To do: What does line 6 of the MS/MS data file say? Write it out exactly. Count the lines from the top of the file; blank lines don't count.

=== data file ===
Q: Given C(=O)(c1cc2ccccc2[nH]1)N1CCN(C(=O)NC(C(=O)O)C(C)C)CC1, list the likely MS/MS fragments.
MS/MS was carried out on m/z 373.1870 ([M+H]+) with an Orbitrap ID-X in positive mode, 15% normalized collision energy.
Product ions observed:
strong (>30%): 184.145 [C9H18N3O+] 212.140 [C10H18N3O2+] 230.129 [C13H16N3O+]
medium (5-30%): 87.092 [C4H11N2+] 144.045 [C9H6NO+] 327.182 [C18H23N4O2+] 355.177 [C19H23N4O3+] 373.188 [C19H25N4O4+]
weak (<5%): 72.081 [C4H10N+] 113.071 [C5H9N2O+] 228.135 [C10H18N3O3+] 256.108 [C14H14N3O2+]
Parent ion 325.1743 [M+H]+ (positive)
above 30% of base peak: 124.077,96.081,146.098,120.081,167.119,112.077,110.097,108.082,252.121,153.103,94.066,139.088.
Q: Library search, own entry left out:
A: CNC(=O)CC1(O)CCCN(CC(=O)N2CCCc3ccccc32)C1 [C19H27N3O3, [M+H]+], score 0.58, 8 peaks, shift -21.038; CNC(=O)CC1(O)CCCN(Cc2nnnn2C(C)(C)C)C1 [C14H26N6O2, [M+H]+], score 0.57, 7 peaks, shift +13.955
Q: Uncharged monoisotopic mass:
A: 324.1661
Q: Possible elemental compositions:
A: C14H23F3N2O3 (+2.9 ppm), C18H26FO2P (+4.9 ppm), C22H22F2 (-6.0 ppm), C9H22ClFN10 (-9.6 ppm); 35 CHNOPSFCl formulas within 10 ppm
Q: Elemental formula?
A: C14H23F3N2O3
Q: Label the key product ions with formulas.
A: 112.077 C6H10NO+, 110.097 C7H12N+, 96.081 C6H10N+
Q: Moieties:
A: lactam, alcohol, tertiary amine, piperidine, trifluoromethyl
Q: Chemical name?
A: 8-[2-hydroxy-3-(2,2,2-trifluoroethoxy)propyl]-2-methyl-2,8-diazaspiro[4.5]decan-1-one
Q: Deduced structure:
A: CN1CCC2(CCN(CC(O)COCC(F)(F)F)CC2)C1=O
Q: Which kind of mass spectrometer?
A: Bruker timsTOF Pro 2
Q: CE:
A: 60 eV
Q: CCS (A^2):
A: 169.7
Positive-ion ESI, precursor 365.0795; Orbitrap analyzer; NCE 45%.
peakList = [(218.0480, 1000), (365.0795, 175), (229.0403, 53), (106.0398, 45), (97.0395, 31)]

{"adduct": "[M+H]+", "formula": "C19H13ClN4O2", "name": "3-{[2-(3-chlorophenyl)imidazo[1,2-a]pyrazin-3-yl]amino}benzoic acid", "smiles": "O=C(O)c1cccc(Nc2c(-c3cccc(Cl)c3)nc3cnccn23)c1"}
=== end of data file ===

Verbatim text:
weak (<5%): 72.081 [C4H10N+] 113.071 [C5H9N2O+] 228.135 [C10H18N3O3+] 256.108 [C14H14N3O2+]